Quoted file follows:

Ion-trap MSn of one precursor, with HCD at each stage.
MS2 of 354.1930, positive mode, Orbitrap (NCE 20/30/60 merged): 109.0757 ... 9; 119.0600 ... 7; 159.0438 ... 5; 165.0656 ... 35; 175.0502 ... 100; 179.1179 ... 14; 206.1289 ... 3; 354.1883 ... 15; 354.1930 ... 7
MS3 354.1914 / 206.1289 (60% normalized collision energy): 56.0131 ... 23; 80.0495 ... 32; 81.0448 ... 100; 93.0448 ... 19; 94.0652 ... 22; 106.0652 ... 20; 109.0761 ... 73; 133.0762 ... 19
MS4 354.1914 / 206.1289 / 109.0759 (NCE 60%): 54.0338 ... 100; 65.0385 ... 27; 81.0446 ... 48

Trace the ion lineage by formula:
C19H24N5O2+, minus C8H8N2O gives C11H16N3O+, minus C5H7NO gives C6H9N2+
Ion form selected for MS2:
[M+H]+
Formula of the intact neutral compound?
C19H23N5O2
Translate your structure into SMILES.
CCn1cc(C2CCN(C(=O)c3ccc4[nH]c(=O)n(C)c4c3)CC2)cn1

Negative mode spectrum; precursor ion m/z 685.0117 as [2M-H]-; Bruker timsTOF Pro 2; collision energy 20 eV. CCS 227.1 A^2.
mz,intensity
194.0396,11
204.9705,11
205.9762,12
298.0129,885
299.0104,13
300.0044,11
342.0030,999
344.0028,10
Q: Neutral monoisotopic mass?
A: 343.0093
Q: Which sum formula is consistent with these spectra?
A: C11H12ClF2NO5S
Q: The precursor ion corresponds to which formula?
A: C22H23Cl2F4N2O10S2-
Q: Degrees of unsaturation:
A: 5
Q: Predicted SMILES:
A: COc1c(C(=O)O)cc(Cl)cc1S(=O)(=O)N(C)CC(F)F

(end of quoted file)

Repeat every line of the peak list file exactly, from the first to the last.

Ion-trap MSn of one precursor, with HCD at each stage.
MS2 of 354.1930, positive mode, Orbitrap (NCE 20/30/60 merged): 109.0757 ... 9; 119.0600 ... 7; 159.0438 ... 5; 165.0656 ... 35; 175.0502 ... 100; 179.1179 ... 14; 206.1289 ... 3; 354.1883 ... 15; 354.1930 ... 7
MS3 354.1914 / 206.1289 (60% normalized collision energy): 56.0131 ... 23; 80.0495 ... 32; 81.0448 ... 100; 93.0448 ... 19; 94.0652 ... 22; 106.0652 ... 20; 109.0761 ... 73; 133.0762 ... 19
MS4 354.1914 / 206.1289 / 109.0759 (NCE 60%): 54.0338 ... 100; 65.0385 ... 27; 81.0446 ... 48

Trace the ion lineage by formula:
C19H24N5O2+, minus C8H8N2O gives C11H16N3O+, minus C5H7NO gives C6H9N2+
Ion form selected for MS2:
[M+H]+
Formula of the intact neutral compound?
C19H23N5O2
Translate your structure into SMILES.
CCn1cc(C2CCN(C(=O)c3ccc4[nH]c(=O)n(C)c4c3)CC2)cn1

Negative mode spectrum; precursor ion m/z 685.0117 as [2M-H]-; Bruker timsTOF Pro 2; collision energy 20 eV. CCS 227.1 A^2.
mz,intensity
194.0396,11
204.9705,11
205.9762,12
298.0129,885
299.0104,13
300.0044,11
342.0030,999
344.0028,10
Q: Neutral monoisotopic mass?
A: 343.0093
Q: Which sum formula is consistent with these spectra?
A: C11H12ClF2NO5S
Q: The precursor ion corresponds to which formula?
A: C22H23Cl2F4N2O10S2-
Q: Degrees of unsaturation:
A: 5
Q: Predicted SMILES:
A: COc1c(C(=O)O)cc(Cl)cc1S(=O)(=O)N(C)CC(F)F